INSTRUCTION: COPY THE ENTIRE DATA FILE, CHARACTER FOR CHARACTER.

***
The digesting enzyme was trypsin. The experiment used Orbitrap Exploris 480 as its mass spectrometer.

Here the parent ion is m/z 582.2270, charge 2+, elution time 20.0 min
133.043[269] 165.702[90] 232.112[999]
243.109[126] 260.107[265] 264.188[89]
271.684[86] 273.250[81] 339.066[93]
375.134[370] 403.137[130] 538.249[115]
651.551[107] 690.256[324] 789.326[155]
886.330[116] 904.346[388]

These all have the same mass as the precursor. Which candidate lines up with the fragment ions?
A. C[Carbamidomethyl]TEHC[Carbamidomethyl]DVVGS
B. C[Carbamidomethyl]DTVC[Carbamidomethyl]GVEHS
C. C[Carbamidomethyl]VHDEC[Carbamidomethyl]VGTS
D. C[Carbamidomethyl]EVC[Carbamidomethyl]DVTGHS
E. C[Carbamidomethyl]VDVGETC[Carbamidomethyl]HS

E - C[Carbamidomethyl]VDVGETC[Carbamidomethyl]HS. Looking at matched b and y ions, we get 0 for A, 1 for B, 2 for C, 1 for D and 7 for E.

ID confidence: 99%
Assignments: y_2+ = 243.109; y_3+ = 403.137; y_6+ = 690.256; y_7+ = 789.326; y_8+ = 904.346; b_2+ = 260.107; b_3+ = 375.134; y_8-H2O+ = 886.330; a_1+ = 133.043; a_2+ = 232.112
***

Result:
The digesting enzyme was trypsin. The experiment used Orbitrap Exploris 480 as its mass spectrometer.

Here the parent ion is m/z 582.2270, charge 2+, elution time 20.0 min
133.043[269] 165.702[90] 232.112[999]
243.109[126] 260.107[265] 264.188[89]
271.684[86] 273.250[81] 339.066[93]
375.134[370] 403.137[130] 538.249[115]
651.551[107] 690.256[324] 789.326[155]
886.330[116] 904.346[388]

These all have the same mass as the precursor. Which candidate lines up with the fragment ions?
A. C[Carbamidomethyl]TEHC[Carbamidomethyl]DVVGS
B. C[Carbamidomethyl]DTVC[Carbamidomethyl]GVEHS
C. C[Carbamidomethyl]VHDEC[Carbamidomethyl]VGTS
D. C[Carbamidomethyl]EVC[Carbamidomethyl]DVTGHS
E. C[Carbamidomethyl]VDVGETC[Carbamidomethyl]HS

E - C[Carbamidomethyl]VDVGETC[Carbamidomethyl]HS. Looking at matched b and y ions, we get 0 for A, 1 for B, 2 for C, 1 for D and 7 for E.

ID confidence: 99%
Assignments: y_2+ = 243.109; y_3+ = 403.137; y_6+ = 690.256; y_7+ = 789.326; y_8+ = 904.346; b_2+ = 260.107; b_3+ = 375.134; y_8-H2O+ = 886.330; a_1+ = 133.043; a_2+ = 232.112